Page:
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One morning my Dad told me that Frank Zappa had died.  I didn't really know who he was but somehow I had heard the name.  I must have been 11 or 12 at the time.  (I find that most people are aware of the name somehow and generally associate it with a vague sense of "weirdness")  <br>Anyway... my dad seemed kind of sad and he mentioned that he had always been interested in Zappa but that he had never quite got around to listening to him.  After that, my dad picked up The Real Frank Zappa book and a couple of tapes and they just kind of sat around the house.  I don't even know if he ever even listened to the tapes.  But me being a kid and having a lot more free time than my Dad eventually got around to inserting the Bongo Fury tape into the stereo and listening to the first blasts of "Debra Kedabra" and hating it immediately.  Too weird for me.  I wasn't ready.<br><br>Fast forward one or two years.  The Meridian Arts Ensemble played 2 gigs at my high school.  I lived in a small desert community in California and this was part of a "community concert" program that allowed for profesional classical musicians to come and play for small towns that wouldn't otherwise get an opportunity to hear them.  The Meridian Arts Ensemble consists of a 5 piece brass ensemble and one drummer and they play contemporary classical music.  In order to cut costs for their tour the ensemble brings all their instruments except for a drum set which is to be provided by the venue.  Since the high school didn't really have a drumset and this is a very small town they had to use mine!  Me and my dad packed up the drumset and drove it to the gym.  Once there I decided I might as well see the show in order to see what a professional musician might do with my drumset.  The concert was quite a strange experience.  The audience consisted almost entirely of blue haired old ladies and their husbands (who appeared to be there reluctantly) and they tried to stay attentive while the MAE tooted out their particular brand of far-out classical music while the percussionist thrashed away at my drumset.  A large number of the audience left during intermission but to my surprise, I found that I was actually enjoying the music.  The concert ended with a performance of Zappa's T'Mershi Duween and Dupree's Paradise and let me tell you, I was not the same person when those songs were over.  I have never heard such beautiful music as hearing Dupree's Paradise being pumped out of those horns in that tiny gymnasium while a small crowd of grandmothers looked on.  And to my surprise (and probably even the ensemble's surprise) they received a big ovation.  I bought a CD of theirs (Smart Went Crazy) after the show and I vowed to learn more about Frank Zappa.  I listened to Bongo Fury again and I realized how foolish I was to hate it.  I read The Real Frank Zappa Book and realized that he also grew up in a small desert town and had a lot of the same frustrations and problems that I had.  I bought Strictly Commercial and by then I knew it was all over with.  I own most of the albums now and consider him the greatest musician/composer ever.  <br><br>When Zappa was a boy he heard the music of Edgare Varese and it changed his life.  When I was close to the same age I heard Frank Zappa and it changed my life.  I doubt that I will be a musician or a present day composer but whatever I do Frank Zappa will surely inspire me.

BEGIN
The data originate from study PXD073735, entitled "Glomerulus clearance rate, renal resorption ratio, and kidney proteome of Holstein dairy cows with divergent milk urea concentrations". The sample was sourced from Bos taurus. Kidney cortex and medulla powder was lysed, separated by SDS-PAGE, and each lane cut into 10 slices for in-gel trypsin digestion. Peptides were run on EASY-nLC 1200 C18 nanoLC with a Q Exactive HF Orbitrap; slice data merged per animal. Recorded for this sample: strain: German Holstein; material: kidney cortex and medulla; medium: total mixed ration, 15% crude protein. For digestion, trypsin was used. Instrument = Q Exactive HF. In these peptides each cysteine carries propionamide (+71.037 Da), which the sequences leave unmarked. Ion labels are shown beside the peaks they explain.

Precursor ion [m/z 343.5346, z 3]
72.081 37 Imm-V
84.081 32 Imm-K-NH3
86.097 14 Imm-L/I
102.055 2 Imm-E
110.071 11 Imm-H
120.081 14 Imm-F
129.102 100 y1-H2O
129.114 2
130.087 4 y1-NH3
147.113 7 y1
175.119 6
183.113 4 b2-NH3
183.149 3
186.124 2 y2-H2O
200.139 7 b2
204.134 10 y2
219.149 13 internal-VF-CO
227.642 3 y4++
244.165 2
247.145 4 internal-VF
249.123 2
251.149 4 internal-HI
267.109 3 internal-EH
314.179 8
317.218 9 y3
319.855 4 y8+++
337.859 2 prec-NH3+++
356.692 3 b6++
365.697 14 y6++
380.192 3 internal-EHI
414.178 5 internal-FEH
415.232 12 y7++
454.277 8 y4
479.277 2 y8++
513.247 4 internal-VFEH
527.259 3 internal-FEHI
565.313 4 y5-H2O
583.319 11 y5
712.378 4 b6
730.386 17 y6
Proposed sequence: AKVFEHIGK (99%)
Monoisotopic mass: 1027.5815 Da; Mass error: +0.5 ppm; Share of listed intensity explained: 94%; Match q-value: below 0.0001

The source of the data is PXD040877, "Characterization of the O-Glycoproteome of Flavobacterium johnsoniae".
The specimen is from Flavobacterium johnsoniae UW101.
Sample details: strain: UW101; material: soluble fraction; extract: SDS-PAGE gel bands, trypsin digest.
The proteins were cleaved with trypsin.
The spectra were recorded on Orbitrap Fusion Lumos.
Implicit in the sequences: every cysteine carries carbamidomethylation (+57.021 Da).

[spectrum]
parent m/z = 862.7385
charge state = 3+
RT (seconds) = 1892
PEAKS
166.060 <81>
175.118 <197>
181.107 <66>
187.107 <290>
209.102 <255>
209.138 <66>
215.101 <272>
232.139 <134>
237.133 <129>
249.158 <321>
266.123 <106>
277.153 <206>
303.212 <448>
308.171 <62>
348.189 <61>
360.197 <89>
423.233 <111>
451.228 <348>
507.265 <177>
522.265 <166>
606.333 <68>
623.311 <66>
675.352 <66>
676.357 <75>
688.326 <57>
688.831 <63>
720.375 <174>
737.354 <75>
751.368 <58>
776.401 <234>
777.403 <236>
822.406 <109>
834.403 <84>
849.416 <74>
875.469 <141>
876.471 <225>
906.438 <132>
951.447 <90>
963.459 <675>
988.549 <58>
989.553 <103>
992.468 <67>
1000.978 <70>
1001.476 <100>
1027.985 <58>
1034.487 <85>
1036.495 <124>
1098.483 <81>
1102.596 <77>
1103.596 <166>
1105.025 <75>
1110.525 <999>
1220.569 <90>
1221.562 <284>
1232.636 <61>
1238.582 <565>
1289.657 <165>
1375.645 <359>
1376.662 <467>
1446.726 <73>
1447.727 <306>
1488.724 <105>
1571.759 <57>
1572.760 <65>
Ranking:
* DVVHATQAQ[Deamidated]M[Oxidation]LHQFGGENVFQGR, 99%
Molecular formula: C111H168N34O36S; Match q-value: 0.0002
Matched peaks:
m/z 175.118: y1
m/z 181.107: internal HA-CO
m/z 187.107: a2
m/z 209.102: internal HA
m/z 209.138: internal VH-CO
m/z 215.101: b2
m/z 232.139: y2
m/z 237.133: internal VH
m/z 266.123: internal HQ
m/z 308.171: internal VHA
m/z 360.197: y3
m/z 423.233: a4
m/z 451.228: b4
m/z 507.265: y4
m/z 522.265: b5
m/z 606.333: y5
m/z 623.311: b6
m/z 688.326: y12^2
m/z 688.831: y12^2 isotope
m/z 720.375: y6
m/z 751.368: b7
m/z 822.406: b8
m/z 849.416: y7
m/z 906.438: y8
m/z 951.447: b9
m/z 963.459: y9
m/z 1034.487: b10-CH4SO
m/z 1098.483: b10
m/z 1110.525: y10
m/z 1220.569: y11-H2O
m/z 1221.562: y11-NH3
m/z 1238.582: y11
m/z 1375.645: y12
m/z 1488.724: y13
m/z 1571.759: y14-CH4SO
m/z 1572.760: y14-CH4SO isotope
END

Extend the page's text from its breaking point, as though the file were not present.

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PostPosted: Fri Aug 23, 2002 5:07 pm